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Tympanic Reflex

Musicians, your ears are trying to protect you from hearing loss. Let them do their job and keep you healthy by keeping both of your in-ear monitors in.

a visual pun - earbuds that are timpani drums

This is a visual pun. The design is intentionally bad.

As a musician that uses in-ear monitors (IEM), the tympanic reflex is a topic I regularly think about, but can never remember the name of it. I should file this article under “personal reminders.” I’m writing about it here so I can find it faster in the future.

What is tympanic reflex?

Our bodies have a natural protection mechanism built into our ears that tries to prevent hearing loss from loud noises. I’m not an audiologist, but from what I understand, the tympanic reflex is an involuntary reaction that temporarily muffles the transmission of louder sounds by contracting some inner ear muscles. Unfortunately, the reflex is not immediate; it takes about 40 milliseconds to kick in, which is why very sudden loud noises like gunshots, explosions, snare drum hits, and shouts can still do a lot of damage. But the reflex does help (to some degree) to reduce damage from sustained loud noises.

Why should musicians care about tympanic reflex?

Many musicians now use IEMs instead of stage wedge speakers to monitor audio in live performances. IEMs can help solve a lot of problems that stages wedges present. IEMs can help reduce overall stage volume, prevent hearing damage, allow musicians to hear exactly what they need or want to hear better, and provide click tracks or guide tracks that the audience can’t hear.

However, to provide these benefits, good IEMs completely seal off the “outside world”—an auditory experience which can be quite alienating for performers. This disconnecting feeling drives many musicians to play with only one “ear” in. Best of both worlds, right? Nope. The bad news is that the tympanic reflex doesn’t kick in when our ears hear a loud noise isolated in one ear. Our bodies didn’t evolve to adapt to such an unnatural experience, so we can’t benefit from the natural protective effects of the tympanic reflex in such a scenario.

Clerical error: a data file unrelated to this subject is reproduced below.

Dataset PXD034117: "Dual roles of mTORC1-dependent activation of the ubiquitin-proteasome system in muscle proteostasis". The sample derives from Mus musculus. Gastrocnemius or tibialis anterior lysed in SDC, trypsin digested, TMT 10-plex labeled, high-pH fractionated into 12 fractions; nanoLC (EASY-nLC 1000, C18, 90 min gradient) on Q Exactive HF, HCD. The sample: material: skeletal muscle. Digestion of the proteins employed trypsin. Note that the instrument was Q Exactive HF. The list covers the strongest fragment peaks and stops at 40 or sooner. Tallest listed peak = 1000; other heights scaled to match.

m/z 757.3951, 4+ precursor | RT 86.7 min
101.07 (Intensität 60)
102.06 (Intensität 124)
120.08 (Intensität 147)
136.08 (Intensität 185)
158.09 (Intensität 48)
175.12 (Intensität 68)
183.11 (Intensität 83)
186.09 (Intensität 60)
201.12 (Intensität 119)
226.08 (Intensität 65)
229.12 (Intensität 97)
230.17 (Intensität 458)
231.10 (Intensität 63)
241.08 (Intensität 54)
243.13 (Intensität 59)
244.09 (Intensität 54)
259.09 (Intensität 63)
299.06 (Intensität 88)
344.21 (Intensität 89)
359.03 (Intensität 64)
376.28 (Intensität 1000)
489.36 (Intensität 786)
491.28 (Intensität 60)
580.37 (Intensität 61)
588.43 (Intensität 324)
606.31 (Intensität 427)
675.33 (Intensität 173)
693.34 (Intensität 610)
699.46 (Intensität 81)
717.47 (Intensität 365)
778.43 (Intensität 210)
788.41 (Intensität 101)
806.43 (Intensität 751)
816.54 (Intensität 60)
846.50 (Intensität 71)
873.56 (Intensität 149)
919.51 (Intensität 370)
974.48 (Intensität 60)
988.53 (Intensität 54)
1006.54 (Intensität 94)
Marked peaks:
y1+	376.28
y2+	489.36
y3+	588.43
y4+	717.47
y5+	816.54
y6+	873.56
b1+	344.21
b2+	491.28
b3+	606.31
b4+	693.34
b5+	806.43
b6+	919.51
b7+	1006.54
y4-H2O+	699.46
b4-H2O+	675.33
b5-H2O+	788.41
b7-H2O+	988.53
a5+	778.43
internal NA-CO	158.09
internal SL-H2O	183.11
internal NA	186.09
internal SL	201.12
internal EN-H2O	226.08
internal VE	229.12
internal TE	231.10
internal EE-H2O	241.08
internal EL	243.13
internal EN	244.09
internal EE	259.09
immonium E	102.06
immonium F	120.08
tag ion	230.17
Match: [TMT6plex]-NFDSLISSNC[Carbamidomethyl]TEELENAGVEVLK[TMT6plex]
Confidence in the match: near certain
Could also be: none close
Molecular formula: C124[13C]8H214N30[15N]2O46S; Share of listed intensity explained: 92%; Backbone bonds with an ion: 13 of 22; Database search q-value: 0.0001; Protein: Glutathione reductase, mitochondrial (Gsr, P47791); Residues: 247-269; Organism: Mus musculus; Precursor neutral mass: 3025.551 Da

tl;dr

Musicians, please wear both IEMs. It’s all or nothing if we want to protect our hearing over time. I know a few of my fellow musicians that have hearing loss due to wearing only one earbud. Protect yourself before you wreck yourself.

If you are looking for IEMs, there are tons of options now. I have some Shure E2 earbuds I got a while ago. They’re alright. I don’t love or hate them. I know there are better options out there now (prices correlating with quality). Shure has lots of newer options. Tons of consumer-grade options exist. For professionals, I hear a lot about IEMs from Westone and Future Sonics.

Credit

I first read about the tympanic reflex in this article In-Ear Monitors: Tips of the Trade by Keith Gordon. I was researching best practices for IEMs and discovered some valuable tips there. Check it out.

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Do You Hear What I Hear?

I found some MP3s of sine waves at various frequencies at www.freemosquitoringtone.org. As we age, we lose our ability to hear higher frequencies and so these MP3s are offered as discreet ringtones for teens. Try out these tones and let me know how high you can hear. Audio Frequency Test Tones Don’t worry if you […]

I found some MP3s of sine waves at various frequencies at www.freemosquitoringtone.org. As we age, we lose our ability to hear higher frequencies and so these MP3s are offered as discreet ringtones for teens. Try out these tones and let me know how high you can hear.

Audio Frequency Test Tones

Don’t worry if you can’t hear some of the higher pitched test tones. The problem may not be your failing ears. It could be the inability of your speakers, headphones, or soundcard to reproduce the higher tones.
Frequency Age Range Audio File
08.0khz Everyone [audio:8000.mp3]
10.0khz 60 & Younger [audio:10000.mp3]
12.0khz 50 & Younger [audio:12000.mp3]
14.1khz 49 & Younger [audio:14080.mp3]
14.9khz 39 & Younger [audio:14918.mp3]
15.8khz 30 & Younger [audio:15805.mp3]
16.7khz 24 & Younger [audio:16746.mp3]
17.7khz 24 & Younger [audio:17742.mp3]
18.8khz 24 & Younger [audio:18798.mp3]
19.9khz 24 & Younger [audio:19916.mp3]
21.1khz 24 & Younger [audio:21101.mp3]
22.4khz 24 & Younger [audio:22357.mp3]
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